Ceramics - Daniel Coxe, Burlington

“Dr. Daniel Coxe is generally recognized as having founded the earliest commercial-scale pottery in what is now New Jersey.”(1) A physician at the court of Charles II, Coxe did not come to this country himself; the business was operated by his son, Daniel Coxe, Jr., and an agent, John Tatham. The pottery was constructed sometime between 1683 and 1685 near the present-day city of Burlington.

A document left by Dr. Coxe includes an inventory of the Burlington property, which comprised about 95,000 acres. As Coxe described the business, “I have erected a pottery at Burlington for white and chiney ware, a greate quantity to ye value of 1200 li have already been made and vended in ye country, neighbor colonies and ye Islands of Barbadoes and Jamaica, where they are in great request. I have two houses and kilns with all the necessary implements, diverse workmen and other servants. Have expended there about 2000 li.”(2)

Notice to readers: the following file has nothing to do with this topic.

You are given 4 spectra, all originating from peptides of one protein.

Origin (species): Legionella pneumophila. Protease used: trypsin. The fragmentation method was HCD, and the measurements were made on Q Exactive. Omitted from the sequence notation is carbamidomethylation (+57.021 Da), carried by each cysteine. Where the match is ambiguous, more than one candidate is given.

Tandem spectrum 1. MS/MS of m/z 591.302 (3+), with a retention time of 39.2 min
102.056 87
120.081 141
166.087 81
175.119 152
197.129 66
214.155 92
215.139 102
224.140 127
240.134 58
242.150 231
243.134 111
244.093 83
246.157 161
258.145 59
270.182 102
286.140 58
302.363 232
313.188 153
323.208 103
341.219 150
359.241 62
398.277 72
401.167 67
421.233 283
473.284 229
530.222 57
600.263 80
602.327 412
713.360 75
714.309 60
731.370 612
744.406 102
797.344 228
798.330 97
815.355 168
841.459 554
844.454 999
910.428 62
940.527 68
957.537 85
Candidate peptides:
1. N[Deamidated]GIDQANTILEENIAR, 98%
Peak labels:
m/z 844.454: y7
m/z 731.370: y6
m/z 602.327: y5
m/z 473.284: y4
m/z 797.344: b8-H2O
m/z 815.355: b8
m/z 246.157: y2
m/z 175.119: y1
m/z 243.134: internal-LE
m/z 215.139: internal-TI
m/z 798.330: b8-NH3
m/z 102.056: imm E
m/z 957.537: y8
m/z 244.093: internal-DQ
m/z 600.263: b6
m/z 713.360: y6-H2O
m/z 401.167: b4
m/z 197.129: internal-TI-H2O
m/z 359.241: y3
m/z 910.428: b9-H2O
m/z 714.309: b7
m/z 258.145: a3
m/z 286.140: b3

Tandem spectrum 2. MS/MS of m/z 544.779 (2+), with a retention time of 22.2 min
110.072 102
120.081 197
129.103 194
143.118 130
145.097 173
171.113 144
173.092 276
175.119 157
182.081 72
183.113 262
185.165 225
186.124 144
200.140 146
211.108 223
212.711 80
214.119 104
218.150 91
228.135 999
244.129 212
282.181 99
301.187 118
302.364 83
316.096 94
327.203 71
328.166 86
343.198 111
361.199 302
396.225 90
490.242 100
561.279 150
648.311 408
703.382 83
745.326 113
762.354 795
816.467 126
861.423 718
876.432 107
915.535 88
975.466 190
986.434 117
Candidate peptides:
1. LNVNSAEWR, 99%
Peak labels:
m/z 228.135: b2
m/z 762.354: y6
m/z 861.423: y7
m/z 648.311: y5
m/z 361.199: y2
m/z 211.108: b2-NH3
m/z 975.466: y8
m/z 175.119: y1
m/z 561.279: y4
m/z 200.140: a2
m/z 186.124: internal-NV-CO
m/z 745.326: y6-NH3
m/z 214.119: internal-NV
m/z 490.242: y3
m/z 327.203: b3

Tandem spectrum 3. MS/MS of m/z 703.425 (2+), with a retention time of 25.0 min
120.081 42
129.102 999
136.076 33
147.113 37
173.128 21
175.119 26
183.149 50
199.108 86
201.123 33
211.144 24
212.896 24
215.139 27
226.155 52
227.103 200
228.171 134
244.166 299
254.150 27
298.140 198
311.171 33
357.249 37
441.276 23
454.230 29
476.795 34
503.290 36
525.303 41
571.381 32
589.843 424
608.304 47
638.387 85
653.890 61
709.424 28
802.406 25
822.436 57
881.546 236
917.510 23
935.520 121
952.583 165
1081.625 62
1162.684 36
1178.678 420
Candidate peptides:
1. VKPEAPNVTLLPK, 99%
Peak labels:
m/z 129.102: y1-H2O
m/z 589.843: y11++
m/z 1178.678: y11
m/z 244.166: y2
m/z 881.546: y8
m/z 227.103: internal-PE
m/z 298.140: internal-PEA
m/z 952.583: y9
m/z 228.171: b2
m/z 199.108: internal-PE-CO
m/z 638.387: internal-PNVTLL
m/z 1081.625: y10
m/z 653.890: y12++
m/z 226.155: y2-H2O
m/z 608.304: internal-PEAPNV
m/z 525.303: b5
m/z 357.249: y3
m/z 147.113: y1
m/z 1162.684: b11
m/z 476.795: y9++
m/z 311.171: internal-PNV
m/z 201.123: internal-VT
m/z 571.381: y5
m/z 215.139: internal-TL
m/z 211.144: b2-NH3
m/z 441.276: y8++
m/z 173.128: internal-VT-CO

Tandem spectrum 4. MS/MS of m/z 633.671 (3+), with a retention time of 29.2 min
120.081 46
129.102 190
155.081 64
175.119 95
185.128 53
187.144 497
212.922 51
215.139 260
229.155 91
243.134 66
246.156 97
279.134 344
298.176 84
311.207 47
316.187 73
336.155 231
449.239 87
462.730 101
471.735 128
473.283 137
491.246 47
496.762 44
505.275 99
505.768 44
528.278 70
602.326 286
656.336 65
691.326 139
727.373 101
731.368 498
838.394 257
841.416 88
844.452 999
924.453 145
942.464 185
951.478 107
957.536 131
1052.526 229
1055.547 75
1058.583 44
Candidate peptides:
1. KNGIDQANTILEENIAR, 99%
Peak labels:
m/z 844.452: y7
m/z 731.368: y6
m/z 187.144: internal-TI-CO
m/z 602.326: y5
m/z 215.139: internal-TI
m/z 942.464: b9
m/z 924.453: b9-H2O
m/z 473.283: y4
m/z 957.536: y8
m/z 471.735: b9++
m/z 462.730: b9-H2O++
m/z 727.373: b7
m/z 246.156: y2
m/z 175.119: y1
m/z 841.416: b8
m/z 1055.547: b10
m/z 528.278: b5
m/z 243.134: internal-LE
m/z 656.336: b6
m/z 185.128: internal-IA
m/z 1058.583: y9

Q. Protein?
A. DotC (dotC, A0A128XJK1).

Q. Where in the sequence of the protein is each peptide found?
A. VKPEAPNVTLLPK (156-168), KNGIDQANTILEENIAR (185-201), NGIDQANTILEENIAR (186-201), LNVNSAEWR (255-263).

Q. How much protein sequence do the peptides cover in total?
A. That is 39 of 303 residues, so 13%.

Coxe held title to the Burlington property until 1692. Although the pottery was not a long-lived, commercially successful venture, “it was the forerunner of what was to be a major industry in the state.”(3) No ceramic wares produced there have yet been identified.

(1, 3) Helen Henderson, “New Jersey Stoneware,” Maine Antique Digest on-line (see link below).

(2) Walter Hamilton Van Hoesen, Crafts and Craftsmen of New Jersey (Rutherford, Madison, and Teaneck, NJ: Fairleigh Dickinson University Press, 1973), p. 153.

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